Community Service

Bethex FCU Awarded Grant

Award for $25,000 recognizes CU’s community impact.

November 09, 2010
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Bethex Federal Credit Union, a community development credit union serving the predominantly low-income South Bronx community in New York City, was presented with $25,000 from the Wachovia Wells Fargo NEXT Awards in recognition of its community impact.

Chartered in 1970 to provide affordable financial services and financial education, to “welfare mothers,” the credit union has grown to nearly $16 million in assets with more than 6,000 low- and moderate-income members throughout the South Bronx.

According to the Census Bureau, this is nation’s the poorest congressional district, with more than 38% of the population and 49% of children living below the poverty line.

Bethex Federal provides a full suite of services including savings and checking accounts, debit and credit cards, personal and auto loans, mortgages, small business loans, and online banking with bill pay.

Launched in 2007, the Wachovia Wells Fargo NEXT Awards “provide low-interest loans and grants totaling $8.25 million each year to two premier community development financial institutions [CDFI] with a history of outstanding accomplishment, a bold and compelling vision, and extraordinary potential for growth, innovation, and impact," as well as four $25,000 awards to CDFIs that demonstrate outstanding advocacy, community impact, innovation and financing.

This year's $5.5 million award was given to Boston Community Capital, the $2.5 million award was presented to Enterprise Cascadia, with the three other $25,000 awards going to Forward Community Investments, Appalachian Community Enterprises, and Business Carolina.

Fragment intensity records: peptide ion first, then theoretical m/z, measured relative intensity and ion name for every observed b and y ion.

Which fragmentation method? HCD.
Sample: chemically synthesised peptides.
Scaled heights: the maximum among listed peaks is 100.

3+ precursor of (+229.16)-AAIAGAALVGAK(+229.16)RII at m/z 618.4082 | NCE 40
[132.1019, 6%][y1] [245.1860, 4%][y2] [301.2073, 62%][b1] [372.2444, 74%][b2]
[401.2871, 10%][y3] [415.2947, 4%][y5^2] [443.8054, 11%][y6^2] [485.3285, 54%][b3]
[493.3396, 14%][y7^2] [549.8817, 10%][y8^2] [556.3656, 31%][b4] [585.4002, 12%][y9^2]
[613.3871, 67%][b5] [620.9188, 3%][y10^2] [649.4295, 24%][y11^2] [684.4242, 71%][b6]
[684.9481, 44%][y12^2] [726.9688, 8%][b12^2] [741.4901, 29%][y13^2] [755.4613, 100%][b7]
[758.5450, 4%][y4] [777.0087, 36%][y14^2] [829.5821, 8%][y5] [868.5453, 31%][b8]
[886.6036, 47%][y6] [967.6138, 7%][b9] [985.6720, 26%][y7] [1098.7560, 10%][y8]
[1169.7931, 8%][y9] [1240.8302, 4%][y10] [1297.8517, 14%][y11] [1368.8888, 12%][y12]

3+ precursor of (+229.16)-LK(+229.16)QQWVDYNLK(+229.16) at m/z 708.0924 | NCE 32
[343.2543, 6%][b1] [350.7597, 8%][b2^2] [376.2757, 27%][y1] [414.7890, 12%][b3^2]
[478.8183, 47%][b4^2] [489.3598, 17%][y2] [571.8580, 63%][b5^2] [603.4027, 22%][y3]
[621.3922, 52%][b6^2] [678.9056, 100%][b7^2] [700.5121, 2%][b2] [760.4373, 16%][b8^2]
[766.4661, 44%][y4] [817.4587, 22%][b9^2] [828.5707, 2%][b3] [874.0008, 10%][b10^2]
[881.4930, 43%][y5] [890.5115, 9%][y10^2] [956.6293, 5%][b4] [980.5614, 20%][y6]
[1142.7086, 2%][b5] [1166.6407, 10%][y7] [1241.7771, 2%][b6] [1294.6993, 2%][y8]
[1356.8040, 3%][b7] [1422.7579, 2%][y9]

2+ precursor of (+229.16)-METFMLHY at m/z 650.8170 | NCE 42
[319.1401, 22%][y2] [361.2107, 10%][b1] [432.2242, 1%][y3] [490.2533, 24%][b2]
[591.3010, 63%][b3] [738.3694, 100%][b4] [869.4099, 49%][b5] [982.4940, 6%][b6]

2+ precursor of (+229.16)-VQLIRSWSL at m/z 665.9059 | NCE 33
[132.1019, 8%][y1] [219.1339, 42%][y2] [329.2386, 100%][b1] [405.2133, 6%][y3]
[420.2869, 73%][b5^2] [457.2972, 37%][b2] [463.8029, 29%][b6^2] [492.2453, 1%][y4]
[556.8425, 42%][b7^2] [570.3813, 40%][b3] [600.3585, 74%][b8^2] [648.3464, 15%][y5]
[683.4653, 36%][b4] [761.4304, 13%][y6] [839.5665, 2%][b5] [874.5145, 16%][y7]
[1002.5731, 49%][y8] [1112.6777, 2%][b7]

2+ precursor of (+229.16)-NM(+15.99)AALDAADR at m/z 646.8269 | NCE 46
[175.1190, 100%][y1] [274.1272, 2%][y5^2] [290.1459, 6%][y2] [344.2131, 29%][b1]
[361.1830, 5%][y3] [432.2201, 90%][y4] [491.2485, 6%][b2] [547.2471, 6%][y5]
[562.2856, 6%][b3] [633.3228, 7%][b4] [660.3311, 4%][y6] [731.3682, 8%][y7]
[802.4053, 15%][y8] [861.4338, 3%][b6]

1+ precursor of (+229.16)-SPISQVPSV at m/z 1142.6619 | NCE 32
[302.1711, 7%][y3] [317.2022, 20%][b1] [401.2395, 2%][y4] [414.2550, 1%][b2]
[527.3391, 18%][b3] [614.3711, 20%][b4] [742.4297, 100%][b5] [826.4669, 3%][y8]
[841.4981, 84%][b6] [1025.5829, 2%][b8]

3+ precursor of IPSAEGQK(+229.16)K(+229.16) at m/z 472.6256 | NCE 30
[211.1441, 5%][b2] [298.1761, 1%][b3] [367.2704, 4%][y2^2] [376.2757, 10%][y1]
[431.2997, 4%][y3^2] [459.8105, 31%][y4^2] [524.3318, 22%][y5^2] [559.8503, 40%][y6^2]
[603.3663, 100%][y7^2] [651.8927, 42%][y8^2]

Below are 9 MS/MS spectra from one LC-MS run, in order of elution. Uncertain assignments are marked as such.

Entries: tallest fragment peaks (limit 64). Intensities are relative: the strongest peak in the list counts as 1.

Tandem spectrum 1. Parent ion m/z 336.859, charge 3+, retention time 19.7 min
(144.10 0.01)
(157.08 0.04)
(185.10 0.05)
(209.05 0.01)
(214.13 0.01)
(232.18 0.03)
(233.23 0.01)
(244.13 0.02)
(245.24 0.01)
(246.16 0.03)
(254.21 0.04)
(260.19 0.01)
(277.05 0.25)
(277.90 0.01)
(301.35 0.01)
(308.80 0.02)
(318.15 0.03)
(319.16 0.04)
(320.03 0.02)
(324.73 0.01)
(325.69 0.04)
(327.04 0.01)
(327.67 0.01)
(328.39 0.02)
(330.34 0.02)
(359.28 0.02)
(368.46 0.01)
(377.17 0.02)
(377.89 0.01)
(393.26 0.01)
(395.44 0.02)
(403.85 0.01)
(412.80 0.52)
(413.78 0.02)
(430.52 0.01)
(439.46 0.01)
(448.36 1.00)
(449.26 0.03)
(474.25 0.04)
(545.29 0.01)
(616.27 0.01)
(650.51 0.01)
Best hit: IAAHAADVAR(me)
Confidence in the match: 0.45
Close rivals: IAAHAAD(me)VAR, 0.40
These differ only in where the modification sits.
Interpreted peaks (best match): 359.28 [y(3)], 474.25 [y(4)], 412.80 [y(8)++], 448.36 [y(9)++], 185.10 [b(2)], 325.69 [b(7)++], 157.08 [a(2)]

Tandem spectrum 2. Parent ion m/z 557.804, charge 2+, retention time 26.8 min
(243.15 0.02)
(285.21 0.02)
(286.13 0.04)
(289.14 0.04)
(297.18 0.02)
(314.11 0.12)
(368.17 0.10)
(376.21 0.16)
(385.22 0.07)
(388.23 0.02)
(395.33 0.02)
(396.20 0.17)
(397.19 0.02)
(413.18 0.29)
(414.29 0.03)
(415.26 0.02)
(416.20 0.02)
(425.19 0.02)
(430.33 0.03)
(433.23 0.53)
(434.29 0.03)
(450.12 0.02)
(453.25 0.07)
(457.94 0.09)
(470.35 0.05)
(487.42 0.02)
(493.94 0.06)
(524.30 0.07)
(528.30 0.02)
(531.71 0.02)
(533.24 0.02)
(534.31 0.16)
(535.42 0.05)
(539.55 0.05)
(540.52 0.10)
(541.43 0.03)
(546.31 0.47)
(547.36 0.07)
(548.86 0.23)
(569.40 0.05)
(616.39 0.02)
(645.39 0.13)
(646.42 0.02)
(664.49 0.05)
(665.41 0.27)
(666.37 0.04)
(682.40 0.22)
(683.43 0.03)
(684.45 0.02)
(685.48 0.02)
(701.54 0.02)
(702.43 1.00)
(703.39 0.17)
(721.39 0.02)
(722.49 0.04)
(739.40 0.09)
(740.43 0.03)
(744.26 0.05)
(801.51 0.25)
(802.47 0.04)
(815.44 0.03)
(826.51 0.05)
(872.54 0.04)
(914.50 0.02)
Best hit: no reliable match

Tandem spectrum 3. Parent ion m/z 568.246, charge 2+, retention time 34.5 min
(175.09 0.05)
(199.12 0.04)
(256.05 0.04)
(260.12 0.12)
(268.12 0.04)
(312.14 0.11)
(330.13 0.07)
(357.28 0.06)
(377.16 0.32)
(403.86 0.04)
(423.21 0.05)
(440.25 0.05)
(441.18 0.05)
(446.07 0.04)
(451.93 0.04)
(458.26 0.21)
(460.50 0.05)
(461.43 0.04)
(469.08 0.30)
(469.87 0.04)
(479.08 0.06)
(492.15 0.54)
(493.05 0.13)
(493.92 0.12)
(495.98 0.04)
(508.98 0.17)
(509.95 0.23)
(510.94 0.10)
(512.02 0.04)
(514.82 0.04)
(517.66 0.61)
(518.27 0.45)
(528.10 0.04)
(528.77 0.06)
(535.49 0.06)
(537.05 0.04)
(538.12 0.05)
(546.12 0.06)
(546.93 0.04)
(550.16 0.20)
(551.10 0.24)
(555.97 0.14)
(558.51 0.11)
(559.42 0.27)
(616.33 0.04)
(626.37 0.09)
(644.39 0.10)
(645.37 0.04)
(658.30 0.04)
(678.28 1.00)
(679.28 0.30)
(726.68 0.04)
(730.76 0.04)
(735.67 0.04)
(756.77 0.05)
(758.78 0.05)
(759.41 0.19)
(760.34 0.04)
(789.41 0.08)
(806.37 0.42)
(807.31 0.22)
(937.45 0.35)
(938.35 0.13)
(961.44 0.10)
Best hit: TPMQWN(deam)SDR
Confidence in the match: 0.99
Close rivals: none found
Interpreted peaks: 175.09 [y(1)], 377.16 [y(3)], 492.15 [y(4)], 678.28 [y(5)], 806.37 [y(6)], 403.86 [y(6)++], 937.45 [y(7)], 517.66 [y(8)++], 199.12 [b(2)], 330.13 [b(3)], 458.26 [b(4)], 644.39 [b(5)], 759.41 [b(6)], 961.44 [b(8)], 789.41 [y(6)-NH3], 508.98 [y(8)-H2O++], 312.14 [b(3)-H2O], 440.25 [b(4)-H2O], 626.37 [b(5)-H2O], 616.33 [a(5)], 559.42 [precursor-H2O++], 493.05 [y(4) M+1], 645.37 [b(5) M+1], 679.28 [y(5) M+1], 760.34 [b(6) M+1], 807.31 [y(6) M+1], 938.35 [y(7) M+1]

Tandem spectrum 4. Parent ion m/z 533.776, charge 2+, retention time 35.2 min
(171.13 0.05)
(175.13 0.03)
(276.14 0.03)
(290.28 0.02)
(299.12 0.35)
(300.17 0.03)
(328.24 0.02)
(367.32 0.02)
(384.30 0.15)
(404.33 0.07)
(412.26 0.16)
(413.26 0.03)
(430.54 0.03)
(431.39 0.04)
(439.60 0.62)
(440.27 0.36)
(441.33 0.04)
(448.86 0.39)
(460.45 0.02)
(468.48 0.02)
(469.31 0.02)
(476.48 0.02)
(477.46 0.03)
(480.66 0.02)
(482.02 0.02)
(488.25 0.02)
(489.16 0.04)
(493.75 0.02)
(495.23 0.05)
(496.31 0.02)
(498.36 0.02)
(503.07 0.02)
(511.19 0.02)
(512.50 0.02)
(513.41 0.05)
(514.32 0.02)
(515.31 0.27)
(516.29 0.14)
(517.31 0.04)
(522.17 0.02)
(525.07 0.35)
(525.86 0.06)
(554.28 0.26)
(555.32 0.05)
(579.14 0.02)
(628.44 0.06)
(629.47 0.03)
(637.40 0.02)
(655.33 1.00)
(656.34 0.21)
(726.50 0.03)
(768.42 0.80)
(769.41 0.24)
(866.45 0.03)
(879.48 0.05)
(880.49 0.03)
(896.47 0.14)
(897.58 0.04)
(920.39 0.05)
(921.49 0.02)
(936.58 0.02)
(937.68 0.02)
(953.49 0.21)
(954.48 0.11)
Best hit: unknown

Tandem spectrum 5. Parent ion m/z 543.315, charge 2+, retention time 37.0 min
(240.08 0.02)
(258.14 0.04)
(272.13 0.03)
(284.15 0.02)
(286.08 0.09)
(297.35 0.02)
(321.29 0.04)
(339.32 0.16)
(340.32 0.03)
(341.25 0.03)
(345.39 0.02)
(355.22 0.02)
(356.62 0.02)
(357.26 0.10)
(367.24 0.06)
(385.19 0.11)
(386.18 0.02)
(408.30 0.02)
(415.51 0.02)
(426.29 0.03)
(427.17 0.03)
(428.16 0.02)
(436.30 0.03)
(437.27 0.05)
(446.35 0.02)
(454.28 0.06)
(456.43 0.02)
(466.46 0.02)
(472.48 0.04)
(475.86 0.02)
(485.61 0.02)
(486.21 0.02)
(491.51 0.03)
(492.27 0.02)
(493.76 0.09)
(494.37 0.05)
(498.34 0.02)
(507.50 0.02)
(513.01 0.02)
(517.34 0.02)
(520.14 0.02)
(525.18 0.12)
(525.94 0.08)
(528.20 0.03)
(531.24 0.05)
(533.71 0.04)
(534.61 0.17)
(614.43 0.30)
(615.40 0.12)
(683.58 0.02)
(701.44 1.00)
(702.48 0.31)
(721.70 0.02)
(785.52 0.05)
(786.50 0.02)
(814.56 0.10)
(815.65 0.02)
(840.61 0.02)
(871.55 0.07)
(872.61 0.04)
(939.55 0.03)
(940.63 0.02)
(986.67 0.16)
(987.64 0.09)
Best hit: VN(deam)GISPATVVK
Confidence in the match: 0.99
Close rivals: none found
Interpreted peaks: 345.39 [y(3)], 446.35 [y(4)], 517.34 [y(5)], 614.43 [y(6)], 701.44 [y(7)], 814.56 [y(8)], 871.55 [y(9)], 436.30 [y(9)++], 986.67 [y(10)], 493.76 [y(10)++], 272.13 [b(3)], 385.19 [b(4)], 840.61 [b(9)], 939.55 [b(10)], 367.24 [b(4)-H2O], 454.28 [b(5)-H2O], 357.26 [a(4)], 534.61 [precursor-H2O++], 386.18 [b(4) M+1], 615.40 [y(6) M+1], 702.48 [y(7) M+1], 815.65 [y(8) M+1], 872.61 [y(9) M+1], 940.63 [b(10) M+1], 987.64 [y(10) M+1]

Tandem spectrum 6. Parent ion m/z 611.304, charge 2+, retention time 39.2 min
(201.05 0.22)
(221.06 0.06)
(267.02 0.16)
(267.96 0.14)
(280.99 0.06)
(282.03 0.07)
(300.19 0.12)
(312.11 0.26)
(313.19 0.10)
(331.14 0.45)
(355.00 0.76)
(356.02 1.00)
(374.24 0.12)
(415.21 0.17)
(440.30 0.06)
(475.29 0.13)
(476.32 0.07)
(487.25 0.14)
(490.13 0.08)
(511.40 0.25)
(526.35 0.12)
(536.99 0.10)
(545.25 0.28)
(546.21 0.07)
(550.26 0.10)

Alternatives Federal Credit Union, Ithaca, N.Y., was one of three finalists in this year’s competition for the $5.5 million award to organizations with more than $50 million in assets.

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Great article! Unfortunately, most employees don’t feel valued or appreciated by their supervisors or employers. In fact, research has shown that the predominant reason team members quit their jobs is because they don’t feel valued. This is in spite of the fact that employee recognition programs have proliferated in the workplace – over 90% of all organizations in the U.S. has some form of employee recognition activities in place. But most employee recognition programs are viewed with skepticism and cynicism – because they aren’t viewed as being genuine in their communication of appreciation. Getting the “employee of the month” award, receiving a certificate of recognition, or a “Way to go, team!” email just don’t get the job done. How do you communicate authentic appreciation? We have found people have different ways that they want to be shown appreciation, and if you don’t communicate in the language of appreciation important to them, you essentially “miss the mark”. Additionally, employees need to receive recognition more than once a year at their performance review. Otherwise, they view the praise as “going through the motions”. A third component of authentic appreciation is that the communication has to be about them personally – not the department, not their group, but something they did. Finally, they have to believe that you mean what you say. How you treat them has to match the words you use. If you are not sure how your team members want to be shown appreciation, the Motivating By Appreciation Inventory (www.appreciationatwork.com/assess) will identify the language of appreciation and specific actions preferred by each employee. You then can create a group profile for your team, so everyone knows how to encourage one another. Remember, employees want to know that they are valued for what they contribute to the success of the organization. And communicating authentic appreciation in the ways they desire it can make the difference between keeping your quality team members or having a negative work environment that everyone wants to leave. Paul White, Ph.D., is the co-author of The 5 Languages of Appreciation in the Workplace with Dr. Gary Chapman.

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